That means, I’m not going to lie, that:
– I didn’t measure dough temperature, even though I know they’re important. I adjusted the water temperature slightly to have a dough slightly warmer than 23°C, which I measured with my hands. There you go probe.
– I don’t have a banneton to prove my loaves, but a bowl lined with a floured kitchen towel.
– I didn’t score my bread using a lame – but a small serrated knife.
Other than that, here is the process I followed.
Make the levain.
In a bowl, mix your active starter and water. Add the flour and mix until smooth. Cover with clingfilm and allow to ferment overnight.
Mix the dough & autolyse.
In a large bowl, combine the levain, water, and flours until it just forms a dough. Leave covered for an hour.
Add the salt and knead the dough to medium gluten development. The dough will feel elastic and smooth but slightly loose.
If you’re feeling like it, Jeffrey tells us the dough should now be 24.4°C.
Cover with clingfilm and leave at room temperature to proof for around three hours.
My gluten development being a bit more than medium, I only gave the dough one fold. To give a fold, simply place the dough, “nice side” down on a slightly floured surface (I didn’t need any flour here) and pat with the palm of your hand into a rectangle. Then fold like a business letter. And again in the other direction. Place back into the bowl, and keep on proofing.
From the very beginning till the end of the process, make sure to keep the “nice side” – or seamless – of your loaf as is. While the other side will always be the one with seams.
Place “nice side” down onto a lightly floured surface. Pat down with the palm of your hand to degas the dough. Pre-shape the dough into a rough ball. Then cover it with a cloth – leaving its “nice side” down so not to put any flour on the seams and leave for around 30 minutes. In the meantime, get your banneton – real or homemade – ready. Then shape the dough into a tight ball, on a clean surface; the sticky dough will pull the outer layers creating some surface tension.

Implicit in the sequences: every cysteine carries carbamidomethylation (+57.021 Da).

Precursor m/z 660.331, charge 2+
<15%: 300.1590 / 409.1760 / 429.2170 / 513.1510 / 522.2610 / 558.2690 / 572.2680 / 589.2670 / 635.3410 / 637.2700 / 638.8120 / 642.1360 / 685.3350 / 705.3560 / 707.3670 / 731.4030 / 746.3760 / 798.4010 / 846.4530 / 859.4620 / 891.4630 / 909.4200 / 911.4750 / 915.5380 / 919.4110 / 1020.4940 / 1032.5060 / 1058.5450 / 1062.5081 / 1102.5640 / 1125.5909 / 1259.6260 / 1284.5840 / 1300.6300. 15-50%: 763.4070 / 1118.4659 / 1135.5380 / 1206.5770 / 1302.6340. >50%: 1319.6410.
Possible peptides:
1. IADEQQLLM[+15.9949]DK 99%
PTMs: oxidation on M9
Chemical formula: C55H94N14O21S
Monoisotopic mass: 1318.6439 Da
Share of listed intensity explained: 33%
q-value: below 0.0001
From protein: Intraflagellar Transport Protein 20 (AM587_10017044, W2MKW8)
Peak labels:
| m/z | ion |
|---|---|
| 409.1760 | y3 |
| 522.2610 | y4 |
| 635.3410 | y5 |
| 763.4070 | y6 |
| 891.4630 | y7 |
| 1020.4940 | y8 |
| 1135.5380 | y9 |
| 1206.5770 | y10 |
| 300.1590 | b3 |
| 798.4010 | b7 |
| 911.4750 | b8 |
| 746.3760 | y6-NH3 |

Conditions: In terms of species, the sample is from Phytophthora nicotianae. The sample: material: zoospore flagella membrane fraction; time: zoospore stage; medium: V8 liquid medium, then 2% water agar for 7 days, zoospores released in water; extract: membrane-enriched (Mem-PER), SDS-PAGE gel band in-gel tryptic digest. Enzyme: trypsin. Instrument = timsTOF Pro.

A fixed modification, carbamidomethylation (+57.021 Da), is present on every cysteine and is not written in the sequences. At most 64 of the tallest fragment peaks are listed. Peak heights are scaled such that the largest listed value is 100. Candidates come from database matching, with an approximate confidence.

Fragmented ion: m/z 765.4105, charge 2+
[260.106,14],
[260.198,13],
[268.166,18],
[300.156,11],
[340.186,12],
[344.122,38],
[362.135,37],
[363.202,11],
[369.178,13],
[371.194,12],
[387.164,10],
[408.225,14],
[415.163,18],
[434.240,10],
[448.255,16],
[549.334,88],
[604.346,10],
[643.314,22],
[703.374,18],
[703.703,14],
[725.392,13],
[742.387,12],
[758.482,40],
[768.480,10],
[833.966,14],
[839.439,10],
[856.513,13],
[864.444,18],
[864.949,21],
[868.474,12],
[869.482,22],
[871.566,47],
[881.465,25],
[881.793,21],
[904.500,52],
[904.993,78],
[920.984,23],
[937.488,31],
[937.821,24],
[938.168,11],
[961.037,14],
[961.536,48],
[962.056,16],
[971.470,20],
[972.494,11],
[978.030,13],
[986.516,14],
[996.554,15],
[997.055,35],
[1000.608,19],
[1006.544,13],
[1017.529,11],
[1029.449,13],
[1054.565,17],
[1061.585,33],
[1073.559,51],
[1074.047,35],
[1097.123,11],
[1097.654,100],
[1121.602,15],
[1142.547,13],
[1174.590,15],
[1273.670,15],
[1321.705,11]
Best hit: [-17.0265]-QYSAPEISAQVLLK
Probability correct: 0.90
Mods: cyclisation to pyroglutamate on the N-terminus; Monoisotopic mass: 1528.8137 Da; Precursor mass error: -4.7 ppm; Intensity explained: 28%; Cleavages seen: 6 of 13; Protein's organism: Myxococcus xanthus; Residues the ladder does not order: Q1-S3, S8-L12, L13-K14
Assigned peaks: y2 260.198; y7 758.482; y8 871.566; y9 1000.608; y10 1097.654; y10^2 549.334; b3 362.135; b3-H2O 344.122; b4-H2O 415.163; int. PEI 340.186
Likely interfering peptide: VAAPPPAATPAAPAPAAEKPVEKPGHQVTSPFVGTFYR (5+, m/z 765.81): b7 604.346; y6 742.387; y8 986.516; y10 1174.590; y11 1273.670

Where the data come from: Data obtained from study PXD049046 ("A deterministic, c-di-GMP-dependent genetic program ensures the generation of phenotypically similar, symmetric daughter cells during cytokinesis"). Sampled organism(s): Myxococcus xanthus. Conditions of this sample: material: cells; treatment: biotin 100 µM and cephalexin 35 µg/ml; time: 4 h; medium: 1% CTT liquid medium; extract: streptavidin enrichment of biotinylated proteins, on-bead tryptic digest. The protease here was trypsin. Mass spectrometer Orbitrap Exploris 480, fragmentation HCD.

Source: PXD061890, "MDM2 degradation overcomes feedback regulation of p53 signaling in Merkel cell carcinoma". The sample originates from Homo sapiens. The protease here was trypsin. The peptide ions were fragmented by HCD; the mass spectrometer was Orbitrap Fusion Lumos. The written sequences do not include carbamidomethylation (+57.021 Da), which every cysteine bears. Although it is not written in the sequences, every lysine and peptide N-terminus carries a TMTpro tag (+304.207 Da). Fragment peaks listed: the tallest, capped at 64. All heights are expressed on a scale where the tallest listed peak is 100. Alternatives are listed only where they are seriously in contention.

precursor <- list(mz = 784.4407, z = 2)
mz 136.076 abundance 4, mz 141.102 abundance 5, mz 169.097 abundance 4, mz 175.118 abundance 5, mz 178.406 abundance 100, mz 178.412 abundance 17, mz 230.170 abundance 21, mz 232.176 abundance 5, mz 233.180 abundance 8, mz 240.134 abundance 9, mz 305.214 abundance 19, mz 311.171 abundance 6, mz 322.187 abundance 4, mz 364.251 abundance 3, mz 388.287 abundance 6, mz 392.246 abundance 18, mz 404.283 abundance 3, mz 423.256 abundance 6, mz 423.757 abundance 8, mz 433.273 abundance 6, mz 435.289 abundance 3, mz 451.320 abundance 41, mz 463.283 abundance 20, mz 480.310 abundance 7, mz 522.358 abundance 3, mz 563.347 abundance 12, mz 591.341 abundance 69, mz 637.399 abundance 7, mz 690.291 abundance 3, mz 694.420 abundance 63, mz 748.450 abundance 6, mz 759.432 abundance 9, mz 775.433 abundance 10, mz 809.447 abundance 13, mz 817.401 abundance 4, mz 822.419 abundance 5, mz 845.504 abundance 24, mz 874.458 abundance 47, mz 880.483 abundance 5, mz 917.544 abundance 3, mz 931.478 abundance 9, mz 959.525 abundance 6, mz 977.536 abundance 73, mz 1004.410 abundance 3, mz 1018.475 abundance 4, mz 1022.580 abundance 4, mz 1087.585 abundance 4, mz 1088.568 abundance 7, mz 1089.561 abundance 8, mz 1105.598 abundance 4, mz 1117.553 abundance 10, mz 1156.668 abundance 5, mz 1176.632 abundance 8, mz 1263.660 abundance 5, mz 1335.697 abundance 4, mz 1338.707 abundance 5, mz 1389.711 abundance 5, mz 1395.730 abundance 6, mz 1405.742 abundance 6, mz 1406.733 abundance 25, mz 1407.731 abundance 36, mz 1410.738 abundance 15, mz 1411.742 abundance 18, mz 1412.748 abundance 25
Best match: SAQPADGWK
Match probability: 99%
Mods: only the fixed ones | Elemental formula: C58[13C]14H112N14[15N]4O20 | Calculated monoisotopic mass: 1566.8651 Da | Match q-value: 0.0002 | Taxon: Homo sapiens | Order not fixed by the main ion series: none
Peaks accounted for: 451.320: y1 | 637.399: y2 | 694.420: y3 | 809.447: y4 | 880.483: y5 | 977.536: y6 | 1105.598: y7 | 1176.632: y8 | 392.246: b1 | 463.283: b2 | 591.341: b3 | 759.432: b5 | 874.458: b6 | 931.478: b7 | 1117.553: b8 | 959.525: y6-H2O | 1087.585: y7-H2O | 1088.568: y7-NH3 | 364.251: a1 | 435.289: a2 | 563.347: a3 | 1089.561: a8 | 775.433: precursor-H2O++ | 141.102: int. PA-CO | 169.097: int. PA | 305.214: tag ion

Place the dough seam-side up into your banneton if you intend on scoring the bread. Or for a more natural look, place the seam-side down to let the natural cracks bloom in the oven.
You can either ferment your loaf at room temperature until doubled in size and a positive finger poke test, or proof for around an hour before wrapping it in clingfilm or placing it in a sealed bag, and retard it in your fridge for up to 16 hours.
I went for the latter. But I think my fridge was too cold as barely any fermentation happened overnight and I had to leave my bread to proof outside for another two hours in the morning before it was ready to go in (slightly underproofed, but I had reached my patience limit).
Unmould your loaf onto a piece of baking paper, big enough for you to lift the bread to the cast-iron pot. And score into the pattern of your choice.
Scoring weakens a portion of the outer dough layer, creating the perfect escape for steam during baking and the cuts will expand in the oven, making sure your bread gets to its full volume.
Preheat the oven to 250°C for at least an hour before your bread is ready. You can preheat a cast iron pot as well, although I’ve baked bread in a cold pot before with great results. It’s really up to you, although I do think a hot pot will generate a better oven spring.
I choose to bake in a cast-iron at home for two reasons:
– it removes the need for a stone: cast iron will accumulate heat, just like a stone would. A hot cast-iron pot will prevent your bread from sticking and has amazing heat retention properties, which means it’ll keep your oven hotter and provide a real nice hot base for your bread to bake on.
– the bread steams itself: by placing a lid on top of your pot, you allow the steam that comes out from the bread to stay in a closed environment, hence acting as a steamer.
Yes, steam is essential for a good crusty bread that has a lovely oven spring. As the steam moisten the surface of the bread – retarding the gelatinisation of starch, a process which starts at around 60°C – it will increase the volume of your loaf and turn the crust into a shiny surface.
I baked mine at 250°C for 20 minutes with the lid on and then 30 minutes without. A quick way to check if your bread is done is to probe its centre. It should read 96-98°C for a sourdough bread.
Next time, I’ll increase the hydration to 70%, to – perhaps – get a more open crumb.
I also need to check my fridge temperature to make sure it’s not too cold.
Perhaps, I’ll use a lower protein flour, around 10.5-11% proteins.
Vermont sourdough ressources.
Jeffrey Hamelman’s Bread: A Baker’s Book of Techniques and Recipes.
The fresh loaf’s posts on Vermont sourdough.
R.F. Tester & W.R. Morrison (1990), Swelling and gelatinisation of cereal starches.